• BRAF mutation testing is less available than these other tests. Given that this test is aimed at identifying a single mutation, analytic validity is likely to be high; similar to that found through CAP proficiency testing for other single mutation tests such as the gene associated with hemochromatosis.14 BRAF mutation testing has very high clinical validity, as few reported MMR gene mutation carriers have also been found to carry this mutation; this provides indirect evidence of high analytic validity.

Clinical validity

The clinical validity of a genetic test defines how well test results correlate with the intermediate or final outcomes of interest. In this clinical scenario, the evidence for clinical validity is dispersed among studies examining MSI, IHC, BRAF and MMR gene testing, singly and in various combinations. MMR gene testing for one of the mutations of interest is the standard for defining Lynch syndrome. Thus, the EWG examined evidence comparing performance of MSI, IHC, and BRAF as preliminary tests to identify individuals who should be offered diagnostic MMR gene testing.

Microsatellite instability testing

To determine clinical sensitivity of MSI testing, the ideal study would be to enroll individuals consecutively diagnosed with CRC from a typical population and perform MMR gene mutation testing on all, followed by MSI testing on those identified with Lynch syndrome. No such studies were found. Of 11 studies meeting inclusion criteria (examining a total of 150 patients with Lynch syndrome), only one was population based, but it was restricted to younger probands.5 The review was further complicated in that studies did not use the same markers (or the same number of markers) in the MSI panel, with some using as few as two and others as many as 11. A high proportion of mutations in the MLH1 and MSH2 genes can be associated with MSI-high results; about 89% if three or more mononucleotide markers are used. Sensitivity for MSH6 is probably lower, estimated at 77%, even with a comprehensive panel. Current practice in clinical laboratories may result in lower performance than in research laboratories. Six studies provide information regarding clinical specificity, leading to an estimate of approximately 90.2% (false positive rate of 9.8%). Two used only one mononucleotide marker (BAT26) to define MSI status and, as might be expected, both showed higher specificities (lower false positive rates) than the consensus.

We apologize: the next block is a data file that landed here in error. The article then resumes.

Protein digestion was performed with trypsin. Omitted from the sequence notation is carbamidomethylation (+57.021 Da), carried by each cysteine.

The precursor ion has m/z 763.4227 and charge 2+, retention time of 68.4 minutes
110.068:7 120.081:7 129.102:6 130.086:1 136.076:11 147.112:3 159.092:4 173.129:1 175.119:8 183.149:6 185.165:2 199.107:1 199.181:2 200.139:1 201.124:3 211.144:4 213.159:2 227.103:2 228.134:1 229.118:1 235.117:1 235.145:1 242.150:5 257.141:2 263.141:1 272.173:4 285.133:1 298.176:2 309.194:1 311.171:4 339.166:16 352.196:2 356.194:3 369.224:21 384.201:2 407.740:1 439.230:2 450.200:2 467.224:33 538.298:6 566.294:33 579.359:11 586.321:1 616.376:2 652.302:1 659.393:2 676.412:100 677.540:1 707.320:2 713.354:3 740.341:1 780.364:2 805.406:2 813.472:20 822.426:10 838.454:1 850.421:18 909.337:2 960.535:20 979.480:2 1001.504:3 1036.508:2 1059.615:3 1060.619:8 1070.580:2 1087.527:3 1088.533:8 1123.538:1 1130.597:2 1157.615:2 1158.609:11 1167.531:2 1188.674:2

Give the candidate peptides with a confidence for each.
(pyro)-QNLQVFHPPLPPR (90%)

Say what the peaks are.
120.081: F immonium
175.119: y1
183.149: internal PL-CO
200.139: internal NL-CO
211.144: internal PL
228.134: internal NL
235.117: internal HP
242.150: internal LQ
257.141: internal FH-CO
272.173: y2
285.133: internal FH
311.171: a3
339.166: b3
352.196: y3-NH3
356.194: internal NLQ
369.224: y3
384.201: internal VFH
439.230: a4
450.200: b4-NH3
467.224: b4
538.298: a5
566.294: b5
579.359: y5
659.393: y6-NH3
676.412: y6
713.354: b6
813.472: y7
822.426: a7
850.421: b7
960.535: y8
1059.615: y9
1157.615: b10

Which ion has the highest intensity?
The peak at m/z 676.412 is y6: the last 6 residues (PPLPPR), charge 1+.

Immunohistochemical testing

The optimal study design to determine clinical sensitivity of IHC testing would be similar to that for MSI; none were identified. Nine studies met inclusion criteria (examining a total of 149 patients with Lynch syndrome).5 Sensitivity for MLH1, MSH2, and MSH6 are each estimated at 83%, based on seven studies for MLH1 and MSH2, and five studies for MSH6. Two studies were informative with respect to specificity, leading to an estimate of approximately 90% (false positive rate of 10%).

BRAF V600E mutation testing